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World

French Presidential Candidate Falters After Reported Hiring Scandal

DAVID GREENE, HOST:

After five years of an extremely unpopular socialist president, Francois Hollande, French mainstream conservatives are seen as a sure bet to take back the presidency when voters go to the polls in France this spring - at least they were. NPR's Eleanor Beardsley reports that this is changing.

ELEANOR BEARDSLEY, BYLINE: Former Prime Minister Francois Fillon won the conservative primary in a landslide in November, trouncing his former boss Nicolas Sarkozy. The media were already referring to Fillon as the next French president. The socially conservative, proudly Catholic, strait-laced family man was also seen as a sure bet against the populist, far-right leader Marine Le Pen.

(SOUNDBITE OF ARCHIVED RECORDING)

FRANCOIS FILLON: (Speaking French).

BEARDSLEY: Now Fillon is fighting for his political life after a newspaper revealed that his wife earned nearly a million euros in taxpayer money working in his parliamentary office - with little evidence that she actually worked.

(SOUNDBITE OF ARCHIVED RECORDING)

FILLON: (Speaking French).

BEARDSLEY: "They're trying to bring me down by attacking Penelope," an indignant Fillon thundered at a rally this week.

(SOUNDBITE OF CAMPAIGN RALLY)

UNIDENTIFIED FILLON SUPPORTERS: (Chanting) Fillon, president, Fillon, president.

BEARDSLEY: As recently as this fall, Penelope Fillon said that she'd always been a stay-at-home mom to their five children. Investigators have questioned the couple. It's not illegal for lawmakers to hire family members. The problem, says political science professor Corinne Melloul (ph), is that Fillon built his entire campaign around his personal integrity, strong work ethic and aversion to state handouts.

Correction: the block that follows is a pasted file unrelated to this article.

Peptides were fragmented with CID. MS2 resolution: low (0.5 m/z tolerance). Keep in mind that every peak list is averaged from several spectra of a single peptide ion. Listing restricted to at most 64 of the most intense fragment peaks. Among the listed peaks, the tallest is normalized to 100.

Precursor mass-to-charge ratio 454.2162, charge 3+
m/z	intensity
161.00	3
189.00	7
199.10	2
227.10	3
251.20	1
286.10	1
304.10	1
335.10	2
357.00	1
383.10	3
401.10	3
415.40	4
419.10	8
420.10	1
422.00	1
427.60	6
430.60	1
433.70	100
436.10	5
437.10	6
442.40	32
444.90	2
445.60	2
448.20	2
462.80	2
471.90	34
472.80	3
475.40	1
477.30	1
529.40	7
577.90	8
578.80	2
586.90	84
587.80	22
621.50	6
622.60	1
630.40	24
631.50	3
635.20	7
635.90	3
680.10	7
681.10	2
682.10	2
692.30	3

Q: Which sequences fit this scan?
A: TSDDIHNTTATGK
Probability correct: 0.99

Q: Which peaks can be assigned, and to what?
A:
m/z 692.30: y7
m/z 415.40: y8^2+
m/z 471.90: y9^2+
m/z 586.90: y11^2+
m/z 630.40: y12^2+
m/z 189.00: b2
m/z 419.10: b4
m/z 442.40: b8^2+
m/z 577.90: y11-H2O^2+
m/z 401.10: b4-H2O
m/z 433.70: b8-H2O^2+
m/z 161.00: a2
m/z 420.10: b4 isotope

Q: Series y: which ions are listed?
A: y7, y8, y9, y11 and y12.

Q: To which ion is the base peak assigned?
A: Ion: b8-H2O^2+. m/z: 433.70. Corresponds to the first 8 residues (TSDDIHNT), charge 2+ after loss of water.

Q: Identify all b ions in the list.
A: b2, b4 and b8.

CORINNE MELLOUL: He presented himself as the candidate who was going to come and, you know, clean up. He didn't say drain the swamp, but that was basically the idea.

UNIDENTIFIED WOMAN: (Speaking French).

UNIDENTIFIED MAN: (Speaking French).

BEARDSLEY: In a news shop in Paris, the scandal is on the front page of every paper and on everyone's lips. Voter Jean Paul Marechal says Fillon cannot be elected now.

JEAN PAUL MARECHAL: Even if he's innocent from a legal point of view, what happened is sort of shadow on his program and his personality.

BEARDSLEY: In fallout from what the French are calling Penelope-gate, a recent poll shows that more than two-thirds of the country want Fillon to drop his bid and let another candidate from the party run. Fillon says he'll fight on and has accused the left of staging a coup d'etat. Political scientist Melloul says the far-right is now best positioned to pick up disgruntled Fillon voters. And Marine Le Pen is no doubt licking her chops.

Eleanor Beardsley, NPR News, Paris.

(SOUNDBITE OF ASO'S "SUN CHILD") Transcript provided by NPR, Copyright NPR.